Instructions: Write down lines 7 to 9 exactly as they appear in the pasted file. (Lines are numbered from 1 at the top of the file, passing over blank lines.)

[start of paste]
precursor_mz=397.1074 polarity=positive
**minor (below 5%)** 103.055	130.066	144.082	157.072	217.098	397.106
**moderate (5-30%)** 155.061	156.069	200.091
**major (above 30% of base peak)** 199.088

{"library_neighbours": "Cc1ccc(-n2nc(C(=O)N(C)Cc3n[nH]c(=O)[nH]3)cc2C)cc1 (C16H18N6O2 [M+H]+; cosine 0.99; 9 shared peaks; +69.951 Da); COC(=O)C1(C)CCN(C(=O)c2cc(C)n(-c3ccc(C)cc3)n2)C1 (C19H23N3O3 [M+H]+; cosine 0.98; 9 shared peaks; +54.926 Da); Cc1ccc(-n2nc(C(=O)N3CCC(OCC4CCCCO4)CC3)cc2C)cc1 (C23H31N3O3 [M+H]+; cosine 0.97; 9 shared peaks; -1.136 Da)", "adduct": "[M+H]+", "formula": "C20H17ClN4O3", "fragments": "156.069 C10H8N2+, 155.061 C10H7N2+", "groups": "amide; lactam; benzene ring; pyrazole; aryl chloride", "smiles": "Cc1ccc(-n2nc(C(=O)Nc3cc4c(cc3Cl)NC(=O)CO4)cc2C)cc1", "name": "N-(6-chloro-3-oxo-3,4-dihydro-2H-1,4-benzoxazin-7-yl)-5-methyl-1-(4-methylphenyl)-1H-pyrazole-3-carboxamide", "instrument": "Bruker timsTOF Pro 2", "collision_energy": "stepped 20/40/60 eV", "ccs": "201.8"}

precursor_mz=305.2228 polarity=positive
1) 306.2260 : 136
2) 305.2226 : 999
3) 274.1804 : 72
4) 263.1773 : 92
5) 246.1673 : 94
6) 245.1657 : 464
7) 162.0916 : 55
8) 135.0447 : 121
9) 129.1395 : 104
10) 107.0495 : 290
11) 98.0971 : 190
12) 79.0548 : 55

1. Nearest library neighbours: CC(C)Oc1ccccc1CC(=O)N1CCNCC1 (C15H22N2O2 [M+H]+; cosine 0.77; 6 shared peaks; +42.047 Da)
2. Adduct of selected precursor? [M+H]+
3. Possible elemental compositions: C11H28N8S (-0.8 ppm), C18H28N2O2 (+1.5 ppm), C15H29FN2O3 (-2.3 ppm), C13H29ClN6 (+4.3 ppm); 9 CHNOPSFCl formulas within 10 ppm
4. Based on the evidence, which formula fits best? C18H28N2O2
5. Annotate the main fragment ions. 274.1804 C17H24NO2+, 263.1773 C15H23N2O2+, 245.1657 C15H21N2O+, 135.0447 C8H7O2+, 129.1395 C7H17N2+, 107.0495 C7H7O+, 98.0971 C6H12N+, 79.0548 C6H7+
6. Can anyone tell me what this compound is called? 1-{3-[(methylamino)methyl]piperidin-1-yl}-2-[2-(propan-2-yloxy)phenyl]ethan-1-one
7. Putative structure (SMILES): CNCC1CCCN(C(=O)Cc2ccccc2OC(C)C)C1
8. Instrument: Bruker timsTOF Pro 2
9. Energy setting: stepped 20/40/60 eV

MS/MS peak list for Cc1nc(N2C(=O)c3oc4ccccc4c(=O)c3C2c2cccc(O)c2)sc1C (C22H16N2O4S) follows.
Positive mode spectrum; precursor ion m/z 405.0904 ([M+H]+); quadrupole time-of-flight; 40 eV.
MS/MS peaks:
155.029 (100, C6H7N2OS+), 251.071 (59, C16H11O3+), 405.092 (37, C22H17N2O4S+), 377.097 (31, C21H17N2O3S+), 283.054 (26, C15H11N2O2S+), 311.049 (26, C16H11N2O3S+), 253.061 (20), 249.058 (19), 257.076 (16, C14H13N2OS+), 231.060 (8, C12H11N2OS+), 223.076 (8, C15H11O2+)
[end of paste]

1) 306.2260 : 136
2) 305.2226 : 999
3) 274.1804 : 72